German-Jewish sociologist Georg Simmel (1858–1918) defined the stranger as 'he who comes today, and stays tomorrow, one in whom nearness and distance are synthesised', and for whom fixity and movement come together. Simmel argued that while the stranger entered a new-to-him social space, that position was 'determined by the fact that he has not belonged to it from the beginning; that he imports qualities into it which do not and cannot stem from the [inside] group itself'. For Simmel the archetypal strangers were Jewish intellectuals and professionals, whose presence had such creatively stimulating and divisive effects in European societies in the nineteenth and twentieth centuries.
American scholar Margaret Wood's 1936 essay offered a broader conceptualisation. Her stranger is determined not by length of contact, or by whether he or she stays or goes, but by the nature of the meetings between people who did not know one another before, who are strangers to one other. She noted that sometimes strangers become insiders, and sometimes they remain outsiders, even when they stay.
Austrian-Jewish sociologist Alfred Schutz's 1944 essay 'The Stranger' was written in America when he was a refugee from Nazism. He addressed the 'typical situation of a stranger (whether refugee or immigrant) trying to interpret the cultural pattern of [the] social group he approaches, and to orient himself within it', in an attempt 'to be permanently accepted, or at least tolerated by the group he approaches'. Almost invariably, Schutz argued, strangers interpret their new social environments in terms of the practices and concepts derived from the culture and society they had left. These may have limited applicability in the new environment and limited acceptance from its local members. The degree to which strangers and locals adjust to one another and absorb elements of the others' cultural patterns, Schutz argued, determines whether strangers find acceptance, and cease to be strangers, or whether they remain 'marginal', 'cultural hybrids on the edges of two differing cultural patterns, without belonging to either'.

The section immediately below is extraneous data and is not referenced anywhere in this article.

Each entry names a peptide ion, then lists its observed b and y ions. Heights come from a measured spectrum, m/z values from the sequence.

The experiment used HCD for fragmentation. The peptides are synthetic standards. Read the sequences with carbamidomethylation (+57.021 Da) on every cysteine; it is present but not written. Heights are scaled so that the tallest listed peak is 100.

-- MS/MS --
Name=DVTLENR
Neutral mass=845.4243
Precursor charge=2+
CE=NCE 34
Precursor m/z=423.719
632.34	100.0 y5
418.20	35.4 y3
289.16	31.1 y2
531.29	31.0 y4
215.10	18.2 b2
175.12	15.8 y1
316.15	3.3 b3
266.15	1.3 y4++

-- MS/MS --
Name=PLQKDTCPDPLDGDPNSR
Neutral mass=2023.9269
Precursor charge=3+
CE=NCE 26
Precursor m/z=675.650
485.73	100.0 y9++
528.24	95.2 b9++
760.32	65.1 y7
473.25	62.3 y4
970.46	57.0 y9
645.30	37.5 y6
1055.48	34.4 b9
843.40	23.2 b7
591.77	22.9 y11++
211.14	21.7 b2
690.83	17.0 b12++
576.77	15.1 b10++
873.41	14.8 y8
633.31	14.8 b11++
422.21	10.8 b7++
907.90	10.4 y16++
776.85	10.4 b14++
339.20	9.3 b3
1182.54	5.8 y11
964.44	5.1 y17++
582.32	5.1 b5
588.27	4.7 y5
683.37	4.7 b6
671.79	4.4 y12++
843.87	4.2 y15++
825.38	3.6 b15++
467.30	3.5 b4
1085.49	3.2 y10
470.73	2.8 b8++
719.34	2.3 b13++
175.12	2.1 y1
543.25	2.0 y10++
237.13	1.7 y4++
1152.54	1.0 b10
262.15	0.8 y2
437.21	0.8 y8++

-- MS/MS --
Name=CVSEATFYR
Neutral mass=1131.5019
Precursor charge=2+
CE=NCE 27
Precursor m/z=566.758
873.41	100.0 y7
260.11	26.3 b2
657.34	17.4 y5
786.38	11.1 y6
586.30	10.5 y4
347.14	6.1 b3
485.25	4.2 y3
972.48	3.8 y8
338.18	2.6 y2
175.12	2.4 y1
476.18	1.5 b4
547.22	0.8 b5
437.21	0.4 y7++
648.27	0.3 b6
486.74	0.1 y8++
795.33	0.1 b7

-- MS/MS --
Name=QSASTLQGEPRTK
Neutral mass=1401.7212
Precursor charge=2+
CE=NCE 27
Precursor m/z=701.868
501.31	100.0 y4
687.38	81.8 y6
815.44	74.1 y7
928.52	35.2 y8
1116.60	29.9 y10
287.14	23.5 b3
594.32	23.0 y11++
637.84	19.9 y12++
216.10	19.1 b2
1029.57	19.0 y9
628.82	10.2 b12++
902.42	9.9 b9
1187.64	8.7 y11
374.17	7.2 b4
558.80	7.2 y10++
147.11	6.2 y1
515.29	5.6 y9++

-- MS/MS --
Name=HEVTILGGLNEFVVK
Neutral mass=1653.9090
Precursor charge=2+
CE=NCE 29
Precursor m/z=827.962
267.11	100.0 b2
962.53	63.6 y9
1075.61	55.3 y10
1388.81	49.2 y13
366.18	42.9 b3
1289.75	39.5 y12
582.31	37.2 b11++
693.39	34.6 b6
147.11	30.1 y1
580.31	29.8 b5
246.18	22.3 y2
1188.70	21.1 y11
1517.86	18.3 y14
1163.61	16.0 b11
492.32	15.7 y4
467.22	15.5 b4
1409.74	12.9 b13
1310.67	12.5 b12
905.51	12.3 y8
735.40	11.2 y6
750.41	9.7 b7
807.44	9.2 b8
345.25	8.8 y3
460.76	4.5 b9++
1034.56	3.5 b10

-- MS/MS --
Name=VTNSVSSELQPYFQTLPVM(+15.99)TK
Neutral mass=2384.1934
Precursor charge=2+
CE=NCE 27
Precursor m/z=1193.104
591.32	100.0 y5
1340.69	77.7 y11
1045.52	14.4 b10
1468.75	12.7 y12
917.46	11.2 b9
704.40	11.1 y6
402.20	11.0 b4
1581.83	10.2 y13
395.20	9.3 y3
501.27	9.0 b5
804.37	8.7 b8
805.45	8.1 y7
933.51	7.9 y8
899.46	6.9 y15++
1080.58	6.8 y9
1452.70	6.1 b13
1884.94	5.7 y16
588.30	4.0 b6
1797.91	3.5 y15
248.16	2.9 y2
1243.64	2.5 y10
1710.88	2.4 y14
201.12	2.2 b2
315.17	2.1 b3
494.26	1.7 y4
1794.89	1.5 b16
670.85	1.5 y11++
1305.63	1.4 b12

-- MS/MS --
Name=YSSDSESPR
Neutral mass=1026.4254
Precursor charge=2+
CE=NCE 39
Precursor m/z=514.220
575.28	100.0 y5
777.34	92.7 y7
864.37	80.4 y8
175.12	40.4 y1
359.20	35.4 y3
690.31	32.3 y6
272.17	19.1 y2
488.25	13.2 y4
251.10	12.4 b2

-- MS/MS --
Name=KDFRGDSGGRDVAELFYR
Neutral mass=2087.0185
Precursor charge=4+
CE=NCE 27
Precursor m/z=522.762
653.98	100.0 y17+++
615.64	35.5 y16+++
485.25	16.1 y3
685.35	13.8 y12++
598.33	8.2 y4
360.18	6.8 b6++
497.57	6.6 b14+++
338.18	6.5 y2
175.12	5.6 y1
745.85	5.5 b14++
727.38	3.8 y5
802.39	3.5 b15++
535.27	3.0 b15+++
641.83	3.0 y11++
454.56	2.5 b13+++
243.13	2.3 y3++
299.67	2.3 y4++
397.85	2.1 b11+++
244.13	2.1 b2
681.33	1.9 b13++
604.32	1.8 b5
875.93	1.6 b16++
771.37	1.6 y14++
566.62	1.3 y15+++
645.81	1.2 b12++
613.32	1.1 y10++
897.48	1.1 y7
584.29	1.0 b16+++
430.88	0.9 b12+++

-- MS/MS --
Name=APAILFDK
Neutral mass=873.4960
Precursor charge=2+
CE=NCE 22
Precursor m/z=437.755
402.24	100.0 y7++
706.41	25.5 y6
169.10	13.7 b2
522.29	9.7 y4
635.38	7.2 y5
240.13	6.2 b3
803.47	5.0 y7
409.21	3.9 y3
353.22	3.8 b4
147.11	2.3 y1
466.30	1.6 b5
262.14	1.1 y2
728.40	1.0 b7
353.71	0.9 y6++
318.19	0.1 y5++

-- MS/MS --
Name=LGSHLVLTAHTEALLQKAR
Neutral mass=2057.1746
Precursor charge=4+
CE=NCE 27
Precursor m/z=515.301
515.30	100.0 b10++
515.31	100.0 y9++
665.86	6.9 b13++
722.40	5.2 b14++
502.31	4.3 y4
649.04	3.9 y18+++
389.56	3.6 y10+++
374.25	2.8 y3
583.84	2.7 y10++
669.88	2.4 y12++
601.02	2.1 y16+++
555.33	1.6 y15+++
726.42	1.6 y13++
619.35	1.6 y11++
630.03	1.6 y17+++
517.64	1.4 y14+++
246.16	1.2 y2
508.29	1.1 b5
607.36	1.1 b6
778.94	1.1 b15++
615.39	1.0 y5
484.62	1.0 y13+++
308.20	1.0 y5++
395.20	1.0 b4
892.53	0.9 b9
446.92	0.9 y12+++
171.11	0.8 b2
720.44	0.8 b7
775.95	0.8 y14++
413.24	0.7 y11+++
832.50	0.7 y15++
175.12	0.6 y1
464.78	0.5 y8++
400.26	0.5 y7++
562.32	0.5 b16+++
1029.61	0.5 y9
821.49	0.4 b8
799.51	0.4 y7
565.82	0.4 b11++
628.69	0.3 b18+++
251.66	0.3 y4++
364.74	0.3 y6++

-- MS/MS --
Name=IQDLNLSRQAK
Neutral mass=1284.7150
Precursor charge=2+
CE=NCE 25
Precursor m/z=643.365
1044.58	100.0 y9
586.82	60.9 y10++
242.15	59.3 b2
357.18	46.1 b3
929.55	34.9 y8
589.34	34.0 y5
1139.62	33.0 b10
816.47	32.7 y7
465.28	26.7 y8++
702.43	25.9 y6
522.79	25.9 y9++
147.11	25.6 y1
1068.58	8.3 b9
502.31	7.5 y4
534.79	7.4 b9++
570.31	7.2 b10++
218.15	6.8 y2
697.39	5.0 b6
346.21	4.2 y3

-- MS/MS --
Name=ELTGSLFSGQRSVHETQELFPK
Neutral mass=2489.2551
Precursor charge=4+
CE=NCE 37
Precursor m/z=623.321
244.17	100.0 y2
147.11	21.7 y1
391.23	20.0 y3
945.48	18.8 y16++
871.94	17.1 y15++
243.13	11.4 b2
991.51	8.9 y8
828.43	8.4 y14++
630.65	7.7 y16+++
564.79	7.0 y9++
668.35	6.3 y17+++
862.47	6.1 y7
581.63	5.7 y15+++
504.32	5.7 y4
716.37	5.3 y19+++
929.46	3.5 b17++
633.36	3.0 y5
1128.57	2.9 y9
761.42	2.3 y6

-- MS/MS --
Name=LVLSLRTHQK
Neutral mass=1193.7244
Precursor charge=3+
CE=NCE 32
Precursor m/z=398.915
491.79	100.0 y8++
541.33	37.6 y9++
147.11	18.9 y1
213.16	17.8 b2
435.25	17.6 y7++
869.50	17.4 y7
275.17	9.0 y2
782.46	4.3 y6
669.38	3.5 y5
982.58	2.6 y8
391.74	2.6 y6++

The arrivals of strangers in these remote South Pacific islands unsettled locals. Even though immigration was minimal in New Zealand during the 1930s, refugees from Nazism generated significant comment. Ann Beaglehole's A Small Price to Pay (1988) describes the governmental response: how difficult it was to gain entry; the suspicious treatment of 'aliens' and their surveillance and incarceration; the restrictions on movement and the use of cameras. Those 1100 or so refugees allowed in up to 1940 by numbers, and in proportion to the country's population, constituted a much smaller intake than those admitted to Britain, the USA or Australia. Only Canada of the English-speaking countries was more restrictive. The doors to New Zealand were almost closed.